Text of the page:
Stablecoins could improve efficiency in the payments sector but will need to be backed by “high quality and liquid assets” to meet the Bank of England’s regulatory standards, deputy governor Jon Cunliffe said today.
In a wide ranging speech on the state of the payments sector, Cunliffe detailed the Bank’s work to ensure new forms of money are robust and uniform.
Cunliffe suggested that stablecoins – a form of digital currency pegged to a ‘stable’ reserve asset like the US dollar or gold, for example – could make payments more efficient, but that most would fail to meet the Bank’s standards for “robustness and uniformity”.
In order to meet these expectations, stablecoins will either have to be backed by deposits at the Bank or “highly liquid securities”, or some combination of the two.
He argued that any stablecoin should be restricted to payments rather than maturity transformation, the process of borrowing short term funds to make long term investments.
Cunliffe also said it will not be possible to give stablecoin holders funded protection against failure of the coin. “This reinforces the need to ensure that the backing assets are at all times of sufficient value to meet redemption requests,” he said.
He also suggested that there may have to be limits in place on stablecoins in order to prevent against “disruptive change” that fails to allow the financial system time to adjust.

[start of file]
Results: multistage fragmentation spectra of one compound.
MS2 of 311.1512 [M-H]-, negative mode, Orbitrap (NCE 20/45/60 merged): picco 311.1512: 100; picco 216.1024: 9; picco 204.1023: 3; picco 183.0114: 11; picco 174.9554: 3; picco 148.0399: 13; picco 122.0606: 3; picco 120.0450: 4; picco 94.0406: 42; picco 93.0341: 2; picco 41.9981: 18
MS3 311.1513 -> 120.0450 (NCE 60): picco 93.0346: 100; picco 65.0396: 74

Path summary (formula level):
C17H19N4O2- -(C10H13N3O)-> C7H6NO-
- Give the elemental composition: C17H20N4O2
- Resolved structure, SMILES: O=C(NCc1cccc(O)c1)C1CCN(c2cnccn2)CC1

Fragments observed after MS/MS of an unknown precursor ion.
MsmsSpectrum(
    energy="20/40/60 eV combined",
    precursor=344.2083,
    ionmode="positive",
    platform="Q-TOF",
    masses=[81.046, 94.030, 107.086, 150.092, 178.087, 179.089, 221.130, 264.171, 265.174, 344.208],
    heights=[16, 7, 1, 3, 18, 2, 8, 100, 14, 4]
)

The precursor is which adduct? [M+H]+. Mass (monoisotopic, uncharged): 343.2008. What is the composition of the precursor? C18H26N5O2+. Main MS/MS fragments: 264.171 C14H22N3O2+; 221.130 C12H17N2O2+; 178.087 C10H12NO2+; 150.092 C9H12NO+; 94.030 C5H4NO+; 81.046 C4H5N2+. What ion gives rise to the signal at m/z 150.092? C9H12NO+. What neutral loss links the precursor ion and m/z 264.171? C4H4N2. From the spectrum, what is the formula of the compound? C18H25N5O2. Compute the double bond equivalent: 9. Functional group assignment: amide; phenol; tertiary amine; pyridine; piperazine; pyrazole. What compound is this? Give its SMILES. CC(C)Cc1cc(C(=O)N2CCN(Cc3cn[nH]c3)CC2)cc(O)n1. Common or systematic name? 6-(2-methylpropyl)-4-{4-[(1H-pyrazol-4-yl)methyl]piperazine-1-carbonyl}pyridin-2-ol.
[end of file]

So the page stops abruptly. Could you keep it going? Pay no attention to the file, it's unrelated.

Later in the speech, Cunliffe reiterated the Bank’s assessment of a digital pound, dubbed Britcoin, arguing that a central bank digital currency (CBDC) could “anchor the value and robustness of all monies circulating in the UK”.
Cunliffe argued that cash usage is likely to decline, which will make cash itself less useable in everyday transactions. With new forms of payments such as stablecoins developing, a CBDC could take over the role currently provided by cash in maintaining the unity of the payments system.
Although the digital pound is intended for retail purposes, Cunliffe suggested that it could apply to the wholesale market too.
“We recognise very clearly the potential transformative effect on wholesale financial markets of tokenisation of financial assets,” Cunliffe said, arguing that there has been a misunderstanding of the Bank’s position.
“The question is not whether but how we should develop the machinery for tokenised transactions to settle in central bank money,” he said.
In February, the Bank launched a consultation on the digital pound, arguing that it was “likely” to be necessary.
The consultation on the digital pound will run for four months before the project will enter the design phase. A final decision is expected to be made in 2025.